Choosing a Sprint Length | David Tzemach

In almost any Agile project, a frequently asked question is: what should be the length of our development sprints? One week, two weeks… and what is the benefit of selecting any particular length?

So, to provide a formal answer, I will start with the standard definition of a Scrum sprint. There are two options: either “A sprint is a fixed period, from one to four weeks, with a preference toward shorter intervals” (Scrum Alliance) or “The heart of Scrum is a Sprint, a time-box of one month or less during which a ’Done, ‘usable, and potentially releasable product increment is created."


As you can see, these formal answers do not provide any reasonable response to the question of length, but it is still essential to understand their spirit. If you are familiar with the Agile manifesto, you already know that Agile teams are vital stakeholders in Agile, so it is left to the Agile team to decide the sprint length that works best for them.



In the real working environment, it can take Agile teams 4-6 sprints until they find the rhythm that works best for them. As I learned through the years, the team can share their inputs, but the business, especially senior management, has the final say. (To avoid team frustration, it is always a good idea to involve them in the decision).


I usually let the team experiment for a few sprints to decide which length allows them to provide the best ROI. Once they have a number, I set up a meeting with senior management to get the final verdict, based on the team’s input but also on the information gathered by answering a few basic questions that allow all participants to understand the project’s bigger picture:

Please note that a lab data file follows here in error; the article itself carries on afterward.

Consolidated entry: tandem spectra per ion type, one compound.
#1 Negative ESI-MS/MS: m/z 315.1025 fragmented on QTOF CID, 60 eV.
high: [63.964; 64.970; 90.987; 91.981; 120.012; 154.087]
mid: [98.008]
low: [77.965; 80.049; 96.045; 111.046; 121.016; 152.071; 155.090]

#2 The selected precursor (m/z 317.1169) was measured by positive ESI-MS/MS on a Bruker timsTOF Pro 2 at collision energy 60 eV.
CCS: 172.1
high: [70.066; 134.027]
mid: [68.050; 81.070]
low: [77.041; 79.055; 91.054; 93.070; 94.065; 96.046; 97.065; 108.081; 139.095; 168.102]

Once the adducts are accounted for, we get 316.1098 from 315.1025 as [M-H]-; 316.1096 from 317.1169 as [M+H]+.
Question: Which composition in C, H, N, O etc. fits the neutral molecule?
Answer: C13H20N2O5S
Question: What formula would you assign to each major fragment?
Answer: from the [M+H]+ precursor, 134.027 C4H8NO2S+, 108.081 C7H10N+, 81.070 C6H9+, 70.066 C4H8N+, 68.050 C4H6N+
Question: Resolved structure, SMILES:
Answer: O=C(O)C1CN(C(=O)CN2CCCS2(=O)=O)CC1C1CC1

• What is the complexity of the project?

  • What is the number of available teams?

  • What is the expected duration of the project?

  • What are the deadlines determined by the customer?

  • What is the team’s experience in Scrum?

  • Do we have supporting infrastructure (Automated frameworks, build system, etc.)?



During the years, I have worked on projects based both on short sprints (1-2 weeks) and long sprints (3-4 weeks). As part of these projects, I always tried to understand how each selection I made would affect the team, customer and the business. As part of my research, I have come to these conclusions:

  • To work in short sprints, the team must have supporting infrastructures (Test tools, CI/CD systems. Etc.) That is not always available at the beginning of the project.

  • The longer the sprint length is, the greater the opportunities for external and unexpected interruptions to prevent the team from delivering.

  • Shorter sprints allow the team to conduct faster and more effective Scrum meetings such as refactoring, pre-planning, and planning.

  • Shorter sprints make it harder for the team to deliver a high-quality product (although experienced teams can easily overcome this issue).

  • When moving from traditional methodologies to Agile, it is easier to start with longer sprints that help the team adapt to the concept of sprints.

  • For inexperienced teams, shorter sprints can make team members stressed due to the short delivery dates.

  • The use of short sprints will increase business ROI by reducing the delivery time of each release. However, longer sprints mean more functionality to deliver at the end of the development cycle.

  • The shorter the sprint length is, the greater the chance for the team to keep their focus throughout the development effort.

  • Shorter sprints increase the number of review meetings, allowing the customer to increase the frequency of feedback cycles that guide the team through the project.

  • Shorter sprints increase the number of retrospectives that help teams improve their process and remove impediments that hold them back.

  • Allowing for your team’s maturity, longer sprint length means better chances that the team can deliver actual shippable functionality without increasing the technical debt.

  • The longer the sprint length is, the greater the probability of creating “Mini” waterfalls.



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